Talk to your doctor if you are experiencing severe light sensitivity. Your doctor will perform a physical examination as well as an eye exam. They may also ask questions about the frequency and severity of your symptoms to determine the cause.
The type of treatment you need will depend on the underlying cause. Types of treatment include:
- medications and rest for migraines
- eye drops that reduce inflammation for scleritis
- antibiotics for conjunctivitis
- artificial tears for mild dry eye syndrome
- antibiotic eye drops for corneal abrasions
- anti-inflammatory medications, bed rest, and fluids for mild cases of encephalitis. Severe cases require supportive care, such as breathing assistance.
- antibiotics for bacterial meningitis. The viral form often clears up on its own within one to two weeks.
- surgery to remove excess blood and relieve pressure on your brain for subarachnoid hemorrhage
While you may not be able to prevent light sensitivity, certain behaviors can help prevent some of the conditions that can cause photophobia.
- Try to avoid the triggers that cause you to have migraine headaches.
- Prevent conjunctivitis by practicing good hygiene, not touching your eyes, and not sharing eye makeup.
- Reduce your risk of getting meningitis by avoiding contact with people who are infected, washing your hands often, and getting immunized against bacterial meningitis.
- Help prevent encephalitis by washing your hands frequently. Getting vaccinations against encephalitis and avoiding exposure to mosquitoes and ticks can also help.
- Conjunctivitis. (n.d.). American Optometric Association. Retrieved July 11, 2012, from http://www.aoa.org/x4720.xml
- Corneal Abrasion (scratch): First Aid. (2012, January 25). Mayo Clinic. Retrieved July 11, 2012, from http://www.mayoclinic.com/health/first-aid-corneal-abrasion/FA00037
- Dry Eye. (n.d.). American Optometric Association. Retrieved July 11, 2012, from http://www.aoa.org/x4717.xml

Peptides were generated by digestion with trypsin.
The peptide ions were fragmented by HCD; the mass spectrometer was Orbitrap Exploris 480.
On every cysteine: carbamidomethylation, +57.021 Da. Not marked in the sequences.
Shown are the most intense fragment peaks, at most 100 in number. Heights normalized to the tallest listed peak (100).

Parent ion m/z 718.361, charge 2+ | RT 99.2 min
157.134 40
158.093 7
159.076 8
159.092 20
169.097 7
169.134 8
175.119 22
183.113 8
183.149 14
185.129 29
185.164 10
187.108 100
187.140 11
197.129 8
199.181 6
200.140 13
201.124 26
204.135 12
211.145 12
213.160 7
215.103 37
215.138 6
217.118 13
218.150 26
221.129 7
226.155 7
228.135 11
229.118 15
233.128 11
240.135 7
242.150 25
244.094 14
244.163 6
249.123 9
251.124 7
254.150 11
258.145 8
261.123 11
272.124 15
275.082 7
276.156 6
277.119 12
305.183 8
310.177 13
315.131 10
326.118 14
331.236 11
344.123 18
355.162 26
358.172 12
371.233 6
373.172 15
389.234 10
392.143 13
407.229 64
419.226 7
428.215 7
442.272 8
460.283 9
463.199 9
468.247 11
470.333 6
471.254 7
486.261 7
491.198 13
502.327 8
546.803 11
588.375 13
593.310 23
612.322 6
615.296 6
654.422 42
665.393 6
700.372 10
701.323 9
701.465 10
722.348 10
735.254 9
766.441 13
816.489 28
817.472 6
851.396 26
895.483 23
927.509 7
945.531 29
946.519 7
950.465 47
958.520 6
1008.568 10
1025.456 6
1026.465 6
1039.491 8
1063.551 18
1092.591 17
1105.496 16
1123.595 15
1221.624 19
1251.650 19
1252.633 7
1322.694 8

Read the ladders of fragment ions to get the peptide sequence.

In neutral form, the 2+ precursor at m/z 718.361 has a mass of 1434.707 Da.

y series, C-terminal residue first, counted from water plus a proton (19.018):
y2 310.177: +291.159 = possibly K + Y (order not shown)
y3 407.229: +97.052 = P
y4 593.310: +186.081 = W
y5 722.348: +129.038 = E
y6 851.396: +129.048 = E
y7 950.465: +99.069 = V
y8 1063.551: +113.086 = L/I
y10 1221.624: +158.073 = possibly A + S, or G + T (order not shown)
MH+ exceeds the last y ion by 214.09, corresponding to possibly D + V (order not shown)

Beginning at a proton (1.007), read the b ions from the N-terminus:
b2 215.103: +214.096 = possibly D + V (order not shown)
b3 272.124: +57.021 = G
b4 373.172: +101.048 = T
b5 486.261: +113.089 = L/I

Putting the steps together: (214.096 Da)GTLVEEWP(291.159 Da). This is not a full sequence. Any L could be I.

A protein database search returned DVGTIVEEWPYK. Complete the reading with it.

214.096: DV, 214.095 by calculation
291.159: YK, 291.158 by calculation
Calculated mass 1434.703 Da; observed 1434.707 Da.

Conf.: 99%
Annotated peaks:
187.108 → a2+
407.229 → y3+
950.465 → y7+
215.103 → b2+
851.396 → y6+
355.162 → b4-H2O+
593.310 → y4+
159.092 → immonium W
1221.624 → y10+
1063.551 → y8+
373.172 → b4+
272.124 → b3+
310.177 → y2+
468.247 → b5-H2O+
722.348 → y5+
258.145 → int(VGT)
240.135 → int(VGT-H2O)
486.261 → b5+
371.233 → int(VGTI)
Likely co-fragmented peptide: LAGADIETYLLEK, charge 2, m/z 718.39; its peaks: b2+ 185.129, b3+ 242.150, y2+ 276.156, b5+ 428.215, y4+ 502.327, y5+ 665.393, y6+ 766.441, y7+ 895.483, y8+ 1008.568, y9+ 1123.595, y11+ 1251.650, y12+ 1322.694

- Encephalitis. (2010, July 26). National Institutes of Health - National Library of Medicine. Retrieved July 11, 2012, from http://www.nlm.nih.gov/medlineplus/ency/article/001415.htm
- Meningitis and Encephalitis Fact Sheet. (2011, February 16). National Institute of Neurological Disorders and Stroke (NINDS). Retrieved July 11, 2012, from http://www.ninds.nih.gov/disorders/encephalitis_meningitis/detail_encephalitis_meningitis.htm
- Migraine Fact Sheet. (2008, May 1). U.S. Department of Health and Human Services Office on Women’s Health. Retrieved July 11, 2012, from http://www.womenshealth.gov/publications/our-publications/fact-sheet/migraine.cfm
- Migraine Information Page. (2012, July 6). National Institute of Neurological Disorders and Stroke (NINDS).Retrieved July 11, 2012, from http://www.ninds.nih.gov/disorders/migraine/migraine.htm
- Photophobia. (2011, June 1). National Institutes of Health - National Library of Medicine. Retrieved July 11, 2012, from http://www.nlm.nih.gov/medlineplus/ency/article/003041.htm
- Scleritis. (2010, July 28). National Institutes of Health - National Library of Medicine. Retrieved July 11, 2012, from http://www.nlm.nih.gov/medlineplus/ency/article/001003.htm
- Subarachnoid Hemorrhage. (2011, February 5). National Institutes of Health - National Library of Medicine. Retrieved July 11, 2012, from http://www.nlm.nih.gov/medlineplus/ency/article/000701.htm
See a list of possible causes in order from the most common to the least.